Farmers aren’t the only ones having trouble finding employees. Just about everyone is. A lot are going to extreme lengths to try to attract people. It isn’t just increased wages, either. KayTee, the bird and pet food company, is located here and their starting wage for warehouse workers is now pushing up to $20/hour starting, with full benefits, including health insurance, starting the first day of employment, longevity bonuses, and even arranging shifts to be more attractive. You can work a three day shift, 12 hours, get paid for a full 40 hours, and then have the rest of the week off.

Farmers can’t offer those kinds of terms, though. Farmers can’t increase the prices of their products the way manufacturers can in order to try to cover increased labor costs. They get whatever the monopoly food processors will pay them. It’s hard to try to reduce costs as well because most farmers are already operating on razor thin profit margins.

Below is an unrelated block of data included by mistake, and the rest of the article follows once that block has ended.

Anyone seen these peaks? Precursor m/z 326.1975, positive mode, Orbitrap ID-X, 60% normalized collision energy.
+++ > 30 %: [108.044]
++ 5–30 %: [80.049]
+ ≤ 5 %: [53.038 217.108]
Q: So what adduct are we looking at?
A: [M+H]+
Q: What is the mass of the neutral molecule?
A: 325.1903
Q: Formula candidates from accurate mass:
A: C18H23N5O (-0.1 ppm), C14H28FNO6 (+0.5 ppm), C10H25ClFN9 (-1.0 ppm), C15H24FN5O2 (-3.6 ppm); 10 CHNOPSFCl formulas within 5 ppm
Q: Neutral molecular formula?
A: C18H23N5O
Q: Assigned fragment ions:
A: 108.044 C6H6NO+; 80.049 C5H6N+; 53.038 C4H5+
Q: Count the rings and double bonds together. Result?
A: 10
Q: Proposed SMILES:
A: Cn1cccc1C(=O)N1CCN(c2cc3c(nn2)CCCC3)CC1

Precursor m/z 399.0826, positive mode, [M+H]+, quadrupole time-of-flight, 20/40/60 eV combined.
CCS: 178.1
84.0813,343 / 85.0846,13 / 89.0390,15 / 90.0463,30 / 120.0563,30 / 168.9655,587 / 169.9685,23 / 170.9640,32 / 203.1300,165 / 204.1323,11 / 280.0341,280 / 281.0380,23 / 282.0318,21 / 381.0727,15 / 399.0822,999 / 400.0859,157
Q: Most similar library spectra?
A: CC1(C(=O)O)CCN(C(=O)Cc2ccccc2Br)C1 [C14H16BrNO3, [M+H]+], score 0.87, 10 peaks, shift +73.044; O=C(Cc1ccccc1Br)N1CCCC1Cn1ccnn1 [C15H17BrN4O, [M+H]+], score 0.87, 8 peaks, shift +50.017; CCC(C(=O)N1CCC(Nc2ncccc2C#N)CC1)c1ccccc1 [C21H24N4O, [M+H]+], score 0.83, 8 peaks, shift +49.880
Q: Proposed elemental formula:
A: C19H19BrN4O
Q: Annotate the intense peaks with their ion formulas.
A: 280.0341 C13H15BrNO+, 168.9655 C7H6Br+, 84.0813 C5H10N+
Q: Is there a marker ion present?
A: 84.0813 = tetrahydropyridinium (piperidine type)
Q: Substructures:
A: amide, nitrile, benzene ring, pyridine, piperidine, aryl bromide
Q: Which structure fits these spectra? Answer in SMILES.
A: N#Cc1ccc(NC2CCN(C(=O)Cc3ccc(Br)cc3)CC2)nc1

Hemp Hype Hits Roadblock

For decades certain persons have been pushing hemp as the crop that would save the American farmer or some such nonsense. Hemp was going to be hugely profitable, would be in demand for paper making, making clothes, making rope, foods, as yet discovered medical advances and, well, magic pixie dust for all I know.

Yes, hemp was indeed a major industrial crop in the US up through the 1950s. The last commercial hemp crop was planted in 1957 here in Wisconsin, and the crop was banned entirely in 1970 when hemp was classified as a Schedule 1 drug, making it comparable to heroin. Apparently certain persons in the administration at the time had a nightmare involving roving bands of stoned hippies wandering from farm to farm smoking industrial hemp?